Be sure to visit the Champlimaud Centre for the Unknown, hailed a masterpiece of contemporary architecture, which was designed by the critically-acclaimed Goan architect Charles Correa. If you pay attention, you can find ancient Indian influences, like cut-out windows and stand-alone pillars. The National Museum of Ancient Art also has on display a collection of intricately-crafted traditional Goan jewellery. At LOSTIn - Esplanada Bar, half of the people can be found lounging about in kurtas and Indian shawls. There’s also a mural of Bal Krishna and a traditional Rajasthani-style door to complete the desi picture. But it’s not just the cultural landmarks that reflect this connection. The integration of Goans in Lisbon is so deep that most households tend to have Goa-inspired textiles and furniture as a part of their home decor, and most families have adapted Goan curries in their cuisine. In the past two decades, the city has seen a surge in the number of non-Goan Indians as well. North Indian delicacies, for example, are readily available and can be found on Zomato, which has a presence in the city.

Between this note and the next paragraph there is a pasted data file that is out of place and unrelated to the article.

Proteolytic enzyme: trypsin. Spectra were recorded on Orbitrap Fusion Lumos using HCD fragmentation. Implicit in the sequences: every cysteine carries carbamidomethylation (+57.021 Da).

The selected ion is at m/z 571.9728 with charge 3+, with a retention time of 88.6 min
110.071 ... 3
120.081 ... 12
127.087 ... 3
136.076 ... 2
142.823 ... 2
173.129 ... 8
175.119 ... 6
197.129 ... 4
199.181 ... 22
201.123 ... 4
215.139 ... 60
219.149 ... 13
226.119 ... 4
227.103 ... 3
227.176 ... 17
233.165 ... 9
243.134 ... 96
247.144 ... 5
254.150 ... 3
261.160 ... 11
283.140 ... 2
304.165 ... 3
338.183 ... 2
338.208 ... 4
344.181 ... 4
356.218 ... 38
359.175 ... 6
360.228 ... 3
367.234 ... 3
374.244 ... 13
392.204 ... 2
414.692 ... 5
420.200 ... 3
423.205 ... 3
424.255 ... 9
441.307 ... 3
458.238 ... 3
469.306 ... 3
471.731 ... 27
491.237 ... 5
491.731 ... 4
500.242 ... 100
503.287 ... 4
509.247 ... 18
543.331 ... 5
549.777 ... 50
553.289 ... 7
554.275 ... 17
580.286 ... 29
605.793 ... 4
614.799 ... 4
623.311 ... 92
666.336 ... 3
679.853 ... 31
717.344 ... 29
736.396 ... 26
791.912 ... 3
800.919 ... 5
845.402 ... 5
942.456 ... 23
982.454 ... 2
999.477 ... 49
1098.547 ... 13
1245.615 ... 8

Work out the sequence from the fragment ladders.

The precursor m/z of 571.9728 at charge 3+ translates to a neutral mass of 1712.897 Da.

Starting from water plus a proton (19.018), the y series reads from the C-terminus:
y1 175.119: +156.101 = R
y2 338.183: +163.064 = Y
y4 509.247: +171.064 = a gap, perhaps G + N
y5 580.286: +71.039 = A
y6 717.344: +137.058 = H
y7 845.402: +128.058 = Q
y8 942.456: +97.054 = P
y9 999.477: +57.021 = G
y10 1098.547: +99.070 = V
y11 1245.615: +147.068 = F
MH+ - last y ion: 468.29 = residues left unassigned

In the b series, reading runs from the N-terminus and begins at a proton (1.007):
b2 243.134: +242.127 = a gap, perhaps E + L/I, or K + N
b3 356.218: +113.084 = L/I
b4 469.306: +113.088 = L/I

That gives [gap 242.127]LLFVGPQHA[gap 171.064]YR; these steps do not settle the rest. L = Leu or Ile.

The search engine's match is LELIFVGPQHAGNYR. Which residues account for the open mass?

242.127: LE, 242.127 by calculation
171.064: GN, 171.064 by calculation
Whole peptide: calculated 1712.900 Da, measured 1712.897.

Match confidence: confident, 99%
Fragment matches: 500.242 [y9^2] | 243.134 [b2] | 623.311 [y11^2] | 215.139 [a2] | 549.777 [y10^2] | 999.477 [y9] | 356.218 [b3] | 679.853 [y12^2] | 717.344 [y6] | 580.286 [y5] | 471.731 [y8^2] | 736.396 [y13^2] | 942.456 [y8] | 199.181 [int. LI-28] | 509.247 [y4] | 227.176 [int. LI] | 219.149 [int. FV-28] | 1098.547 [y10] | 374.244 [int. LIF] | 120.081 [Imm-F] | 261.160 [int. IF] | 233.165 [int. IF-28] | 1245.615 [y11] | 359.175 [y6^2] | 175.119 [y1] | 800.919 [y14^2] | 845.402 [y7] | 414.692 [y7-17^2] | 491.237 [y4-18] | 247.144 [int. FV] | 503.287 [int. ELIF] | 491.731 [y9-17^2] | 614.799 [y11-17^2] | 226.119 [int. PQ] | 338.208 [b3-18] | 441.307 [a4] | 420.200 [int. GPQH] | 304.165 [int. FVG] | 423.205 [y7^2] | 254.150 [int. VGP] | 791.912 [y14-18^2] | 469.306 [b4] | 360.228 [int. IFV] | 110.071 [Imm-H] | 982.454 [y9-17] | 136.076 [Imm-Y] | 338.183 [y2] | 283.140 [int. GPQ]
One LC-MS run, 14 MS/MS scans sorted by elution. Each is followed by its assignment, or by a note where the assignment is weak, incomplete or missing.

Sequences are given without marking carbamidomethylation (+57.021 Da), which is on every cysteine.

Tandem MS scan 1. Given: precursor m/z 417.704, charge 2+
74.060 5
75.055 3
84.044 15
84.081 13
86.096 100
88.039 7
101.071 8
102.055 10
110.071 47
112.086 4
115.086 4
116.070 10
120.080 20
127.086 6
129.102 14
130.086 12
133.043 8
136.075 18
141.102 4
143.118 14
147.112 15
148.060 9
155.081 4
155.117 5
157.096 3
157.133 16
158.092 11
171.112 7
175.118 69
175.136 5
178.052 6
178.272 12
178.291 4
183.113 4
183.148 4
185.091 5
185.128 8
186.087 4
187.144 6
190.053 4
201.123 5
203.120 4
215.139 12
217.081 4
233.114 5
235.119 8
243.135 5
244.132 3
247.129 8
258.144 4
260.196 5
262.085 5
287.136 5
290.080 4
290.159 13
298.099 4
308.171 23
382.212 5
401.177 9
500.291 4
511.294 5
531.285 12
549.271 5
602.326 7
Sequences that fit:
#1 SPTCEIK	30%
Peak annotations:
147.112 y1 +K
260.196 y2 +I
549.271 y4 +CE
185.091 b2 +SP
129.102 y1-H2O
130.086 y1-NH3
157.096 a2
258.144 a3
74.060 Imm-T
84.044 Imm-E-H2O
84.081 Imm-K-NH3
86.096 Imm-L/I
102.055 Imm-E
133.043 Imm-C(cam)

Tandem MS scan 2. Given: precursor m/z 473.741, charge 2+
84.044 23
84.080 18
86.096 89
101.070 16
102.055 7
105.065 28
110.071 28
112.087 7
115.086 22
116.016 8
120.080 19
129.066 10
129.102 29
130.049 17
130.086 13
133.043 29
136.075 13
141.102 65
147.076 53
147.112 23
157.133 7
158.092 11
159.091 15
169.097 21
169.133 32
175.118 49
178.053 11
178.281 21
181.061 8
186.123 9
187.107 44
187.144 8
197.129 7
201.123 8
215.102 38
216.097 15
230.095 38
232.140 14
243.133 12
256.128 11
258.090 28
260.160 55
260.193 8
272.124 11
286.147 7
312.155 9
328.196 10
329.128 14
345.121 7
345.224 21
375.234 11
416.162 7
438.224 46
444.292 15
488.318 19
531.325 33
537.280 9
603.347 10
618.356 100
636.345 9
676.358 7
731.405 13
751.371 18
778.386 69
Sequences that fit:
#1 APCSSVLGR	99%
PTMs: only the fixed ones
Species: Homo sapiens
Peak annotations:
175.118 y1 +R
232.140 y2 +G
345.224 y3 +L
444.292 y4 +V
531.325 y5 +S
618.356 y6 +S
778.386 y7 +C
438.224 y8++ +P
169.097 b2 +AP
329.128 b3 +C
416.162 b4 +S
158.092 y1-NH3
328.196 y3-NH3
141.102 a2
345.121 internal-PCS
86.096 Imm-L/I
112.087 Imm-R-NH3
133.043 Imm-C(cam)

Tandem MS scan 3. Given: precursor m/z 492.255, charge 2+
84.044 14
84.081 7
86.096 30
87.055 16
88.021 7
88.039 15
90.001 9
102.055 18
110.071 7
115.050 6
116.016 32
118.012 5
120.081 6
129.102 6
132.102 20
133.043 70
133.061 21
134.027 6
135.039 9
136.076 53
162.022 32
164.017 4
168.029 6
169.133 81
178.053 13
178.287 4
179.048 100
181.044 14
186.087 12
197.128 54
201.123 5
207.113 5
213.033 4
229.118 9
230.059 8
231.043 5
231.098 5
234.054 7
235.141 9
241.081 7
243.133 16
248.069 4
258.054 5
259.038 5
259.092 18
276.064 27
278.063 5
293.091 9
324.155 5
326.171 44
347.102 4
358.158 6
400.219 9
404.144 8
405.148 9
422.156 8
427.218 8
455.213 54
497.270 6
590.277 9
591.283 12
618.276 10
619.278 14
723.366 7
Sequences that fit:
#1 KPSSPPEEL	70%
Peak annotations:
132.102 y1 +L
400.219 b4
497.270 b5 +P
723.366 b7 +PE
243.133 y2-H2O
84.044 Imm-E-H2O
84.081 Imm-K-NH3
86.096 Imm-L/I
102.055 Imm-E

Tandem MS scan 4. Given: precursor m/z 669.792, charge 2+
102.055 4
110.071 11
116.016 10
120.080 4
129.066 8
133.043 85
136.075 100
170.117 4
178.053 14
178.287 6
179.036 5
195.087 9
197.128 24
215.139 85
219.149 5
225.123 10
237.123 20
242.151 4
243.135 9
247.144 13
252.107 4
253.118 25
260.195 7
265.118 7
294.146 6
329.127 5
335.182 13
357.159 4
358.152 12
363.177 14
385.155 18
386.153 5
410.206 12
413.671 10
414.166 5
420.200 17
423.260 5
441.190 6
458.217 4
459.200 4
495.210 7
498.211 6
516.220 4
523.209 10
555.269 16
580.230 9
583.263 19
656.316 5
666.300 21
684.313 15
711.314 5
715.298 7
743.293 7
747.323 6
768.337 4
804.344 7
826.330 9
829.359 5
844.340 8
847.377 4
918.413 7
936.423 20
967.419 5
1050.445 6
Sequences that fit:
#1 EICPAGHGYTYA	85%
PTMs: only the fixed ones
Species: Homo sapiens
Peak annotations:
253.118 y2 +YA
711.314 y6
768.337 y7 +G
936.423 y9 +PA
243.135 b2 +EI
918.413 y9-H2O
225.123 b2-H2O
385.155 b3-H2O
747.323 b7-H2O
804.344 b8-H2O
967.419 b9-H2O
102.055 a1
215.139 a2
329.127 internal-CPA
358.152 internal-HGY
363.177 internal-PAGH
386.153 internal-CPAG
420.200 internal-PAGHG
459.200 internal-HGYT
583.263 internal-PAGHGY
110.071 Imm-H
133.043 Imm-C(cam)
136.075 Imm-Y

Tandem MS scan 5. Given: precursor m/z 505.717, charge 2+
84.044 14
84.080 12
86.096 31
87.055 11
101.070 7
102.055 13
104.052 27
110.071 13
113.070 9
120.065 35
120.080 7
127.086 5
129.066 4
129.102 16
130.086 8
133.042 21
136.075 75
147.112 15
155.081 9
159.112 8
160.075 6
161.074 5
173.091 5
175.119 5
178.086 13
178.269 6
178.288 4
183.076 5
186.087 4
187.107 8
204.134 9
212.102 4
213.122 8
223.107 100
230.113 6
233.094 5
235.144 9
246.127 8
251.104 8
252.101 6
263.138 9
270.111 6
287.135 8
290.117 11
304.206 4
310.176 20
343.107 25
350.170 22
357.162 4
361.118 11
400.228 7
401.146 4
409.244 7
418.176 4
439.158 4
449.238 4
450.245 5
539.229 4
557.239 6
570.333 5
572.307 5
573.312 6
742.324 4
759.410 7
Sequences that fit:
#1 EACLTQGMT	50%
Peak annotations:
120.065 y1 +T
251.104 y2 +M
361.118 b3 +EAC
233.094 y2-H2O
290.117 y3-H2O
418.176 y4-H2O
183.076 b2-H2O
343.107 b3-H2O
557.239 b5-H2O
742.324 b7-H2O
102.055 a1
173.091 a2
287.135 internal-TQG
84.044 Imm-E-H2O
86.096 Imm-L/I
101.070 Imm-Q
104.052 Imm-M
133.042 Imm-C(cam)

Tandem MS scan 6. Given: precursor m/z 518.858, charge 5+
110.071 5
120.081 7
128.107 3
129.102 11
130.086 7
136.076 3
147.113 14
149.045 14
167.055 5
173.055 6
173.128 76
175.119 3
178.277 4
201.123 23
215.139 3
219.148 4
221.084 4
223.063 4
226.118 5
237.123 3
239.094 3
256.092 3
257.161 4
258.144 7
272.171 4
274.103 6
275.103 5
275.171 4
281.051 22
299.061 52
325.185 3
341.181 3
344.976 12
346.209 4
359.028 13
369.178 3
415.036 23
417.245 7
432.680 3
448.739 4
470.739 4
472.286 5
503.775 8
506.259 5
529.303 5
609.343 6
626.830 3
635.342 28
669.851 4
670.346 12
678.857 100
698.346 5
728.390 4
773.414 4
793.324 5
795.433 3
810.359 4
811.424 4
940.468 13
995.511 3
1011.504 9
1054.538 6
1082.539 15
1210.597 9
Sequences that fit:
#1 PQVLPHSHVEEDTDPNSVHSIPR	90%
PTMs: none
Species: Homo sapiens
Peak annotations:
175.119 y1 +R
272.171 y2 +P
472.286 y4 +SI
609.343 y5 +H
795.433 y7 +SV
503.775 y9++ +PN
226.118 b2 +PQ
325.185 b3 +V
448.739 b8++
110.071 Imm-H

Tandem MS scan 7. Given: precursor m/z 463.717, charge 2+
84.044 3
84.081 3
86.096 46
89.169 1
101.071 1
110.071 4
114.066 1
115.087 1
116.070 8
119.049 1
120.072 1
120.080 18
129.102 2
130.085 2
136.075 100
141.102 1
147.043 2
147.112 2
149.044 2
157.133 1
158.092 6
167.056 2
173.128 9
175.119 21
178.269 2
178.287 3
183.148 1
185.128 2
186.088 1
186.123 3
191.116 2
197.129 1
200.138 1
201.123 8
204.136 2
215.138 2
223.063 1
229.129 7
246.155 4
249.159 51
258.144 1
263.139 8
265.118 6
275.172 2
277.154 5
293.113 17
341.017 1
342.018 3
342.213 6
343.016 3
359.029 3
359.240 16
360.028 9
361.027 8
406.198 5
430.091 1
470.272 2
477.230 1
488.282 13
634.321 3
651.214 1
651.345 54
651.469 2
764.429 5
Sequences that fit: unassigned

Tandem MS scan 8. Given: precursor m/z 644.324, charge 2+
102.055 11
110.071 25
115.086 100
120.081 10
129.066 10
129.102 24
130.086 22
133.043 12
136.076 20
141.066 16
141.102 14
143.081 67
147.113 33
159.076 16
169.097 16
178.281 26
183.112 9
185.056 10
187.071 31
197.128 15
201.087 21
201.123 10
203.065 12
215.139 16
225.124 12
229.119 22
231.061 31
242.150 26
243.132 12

If you wish to avoid the crowds of the peak tourist season, you can even consider a visit to Lisbon during winter. To plan your trip, check out your travel options here.

Munich

Munich’s biggest draw remains the Oktoberfest – the world’s largest beer festival for which millions of people from around the world converge in this historic city. Apart from the flowing Oktoberfest beer, it also offers a great way to get acquainted with the Bavarian folk culture and sample their traditional foods such as Sauerkraut (red cabbage) and Weißwurst (a white sausage).